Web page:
You only have a minute? Here are 3 takeaways from this article:
• Over the past six years, the region has seen 52 venture capital deals worth $248 million.
• Countries like Croatia, Romania and Bulgaria are ahead of others
• E-sports, gaming and betting are the dominant sectors of the industry.
While football and basketball are among the most popular sports on the planet, they are also the least susceptible to innovation – and this is particularly true for regions like the Balkans, as shown in a new report on the region’s sports technology startup ecosystem.
According to the Balkan SportsTech market reporta collaborative effort by Game Changer Analytics and Innotechnics, even though these two sports are the most popular in the Balkans, some sectors are also taking the lead in capturing the attention and investment of entrepreneurs and investors.
Over the past six years, sectors such as esports, gaming and betting have become the dominant trends, shaping the landscape of the Balkan sports technology ecosystem, made up of almost 300 startups, or 288 for be exact. Since 2017, a total of $248 million has been invested in sports tech startups across the region through 52 venture capital deals, with countries like Croatia, Romania and Bulgaria leading the way, according to The report.
The biggest deal comes from Romania in the form of online gaming company Superbet, which managed to secure a $196 million investment in 2019. Other notable deals include Slovenia’s FitBeat with a $25 million investment. dollars and Croatian social media app. Sporty with 5.3 million dollars, supported by the country’s biggest football superstar, Luka Modric.
However, can this pace be sustained over the next decade and what are the strengths and weaknesses of the ecosystem? Outdated infrastructure, lack of smart money and a mentality where sports executives neglect sport as a product and lack motivation to develop it are only part of the region’s drawbacks.
Investment landscape for sports technology in the Balkans
While different sports do indeed capture the attention of a large part of the population in the Balkans and around the world, for the sector to keep pace with other sectors when it comes to digitalization, there needs to be a greater willingness to adapt to change. .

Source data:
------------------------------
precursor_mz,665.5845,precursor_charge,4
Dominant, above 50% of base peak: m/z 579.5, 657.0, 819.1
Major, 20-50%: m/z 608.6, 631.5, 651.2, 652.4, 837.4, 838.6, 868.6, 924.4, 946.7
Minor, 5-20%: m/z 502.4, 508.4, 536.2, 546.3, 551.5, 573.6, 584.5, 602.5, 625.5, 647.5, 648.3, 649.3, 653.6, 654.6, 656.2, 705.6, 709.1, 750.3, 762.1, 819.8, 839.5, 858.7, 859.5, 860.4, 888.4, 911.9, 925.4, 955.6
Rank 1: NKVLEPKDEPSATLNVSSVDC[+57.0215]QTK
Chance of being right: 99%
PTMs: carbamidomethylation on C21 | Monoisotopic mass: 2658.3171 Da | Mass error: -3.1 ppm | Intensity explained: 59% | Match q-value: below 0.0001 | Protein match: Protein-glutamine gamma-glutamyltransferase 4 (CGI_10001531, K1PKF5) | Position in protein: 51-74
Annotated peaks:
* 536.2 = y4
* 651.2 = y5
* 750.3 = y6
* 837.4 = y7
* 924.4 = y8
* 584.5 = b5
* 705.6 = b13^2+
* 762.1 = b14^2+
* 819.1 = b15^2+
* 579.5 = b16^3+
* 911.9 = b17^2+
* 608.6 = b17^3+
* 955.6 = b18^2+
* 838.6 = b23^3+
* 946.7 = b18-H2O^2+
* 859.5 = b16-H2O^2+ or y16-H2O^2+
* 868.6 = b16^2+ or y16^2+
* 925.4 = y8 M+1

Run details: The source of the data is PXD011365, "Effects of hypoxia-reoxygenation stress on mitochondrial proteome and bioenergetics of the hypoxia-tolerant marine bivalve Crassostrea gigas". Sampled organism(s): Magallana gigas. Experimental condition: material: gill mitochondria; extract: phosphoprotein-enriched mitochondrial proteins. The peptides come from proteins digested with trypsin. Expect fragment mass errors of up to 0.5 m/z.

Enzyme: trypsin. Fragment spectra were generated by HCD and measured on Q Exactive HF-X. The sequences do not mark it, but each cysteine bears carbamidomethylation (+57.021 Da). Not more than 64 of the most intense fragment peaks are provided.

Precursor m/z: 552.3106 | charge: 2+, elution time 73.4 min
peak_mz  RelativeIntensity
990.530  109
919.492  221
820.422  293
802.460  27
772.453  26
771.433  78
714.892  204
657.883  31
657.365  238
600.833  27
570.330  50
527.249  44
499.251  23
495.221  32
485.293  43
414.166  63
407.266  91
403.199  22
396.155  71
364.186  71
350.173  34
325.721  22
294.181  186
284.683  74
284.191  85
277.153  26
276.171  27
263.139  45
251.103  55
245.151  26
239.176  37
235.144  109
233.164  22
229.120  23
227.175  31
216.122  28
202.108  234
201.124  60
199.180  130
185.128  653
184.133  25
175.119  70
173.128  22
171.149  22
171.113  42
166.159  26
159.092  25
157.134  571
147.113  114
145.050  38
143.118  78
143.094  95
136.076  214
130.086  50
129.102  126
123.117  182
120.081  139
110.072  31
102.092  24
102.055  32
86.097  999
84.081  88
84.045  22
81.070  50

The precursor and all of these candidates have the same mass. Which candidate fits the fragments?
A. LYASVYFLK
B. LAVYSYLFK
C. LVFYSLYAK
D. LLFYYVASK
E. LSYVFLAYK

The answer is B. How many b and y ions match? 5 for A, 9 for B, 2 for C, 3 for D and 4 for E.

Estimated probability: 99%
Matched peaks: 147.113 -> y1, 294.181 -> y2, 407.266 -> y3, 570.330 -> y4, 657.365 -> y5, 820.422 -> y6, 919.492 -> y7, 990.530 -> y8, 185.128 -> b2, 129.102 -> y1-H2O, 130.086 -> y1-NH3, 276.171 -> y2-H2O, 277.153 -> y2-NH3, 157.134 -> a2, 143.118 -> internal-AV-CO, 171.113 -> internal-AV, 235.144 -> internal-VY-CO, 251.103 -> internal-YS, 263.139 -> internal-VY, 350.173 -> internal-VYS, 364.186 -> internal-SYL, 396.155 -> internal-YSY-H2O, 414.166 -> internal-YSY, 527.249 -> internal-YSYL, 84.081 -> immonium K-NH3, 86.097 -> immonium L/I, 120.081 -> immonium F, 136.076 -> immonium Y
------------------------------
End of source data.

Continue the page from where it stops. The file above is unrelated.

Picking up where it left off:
“Football in Europe is the least digitalized sport – and that’s because it’s so popular and doesn’t need to fight as hard for fans and customers. Other sports that attempt to compete with football are probably much more successful than soccer in this regard. But what we see in football is that technology goes a long way. Even UEFA or FIFA do not allow any other technology in their tournaments apart from optical tracking systems,” Roman Dzhurov, managing partner of the Bulgarian football performance data company. Ubitracksaid during the presentation of the report.
According to him, football and its fans can also benefit much more from the use of such technologies.
“From my point of view, it affects not only performance analysis, but also fan engagement, since you have a lot of statistics for the fans, a lot of things for the production, for the broadcaster, for the industry betting, you have a lot of information that comes from optical tracking. So the big players are coming into this market – not only for engagement applications, but also for deep technologies like what my company does, because until Now it was very difficult to find smart money for sports technologies. I think digitalization brings many opportunities, not only for fans or companies like mine, but also for the whole ecosystem,” says Dzhurov.
As the report also notes, the foundations on which to build and improve are already there in the region, primarily in terms of human capital and talent.
“Our strengths lie in human capital, low costs and taxes for starting projects, high involvement of the population in sports, as well as EU support programs,” says Mark Liepinsh, founder and CEO of Game Changer Analytics.
Fil Rouge Capital, based in Croatia, is one of the largest investors in sports technology in the region. According to its director Stevica Kuharski, although raising funds for sports technology startups is not an easy task, if there is a good business idea, the capital will follow.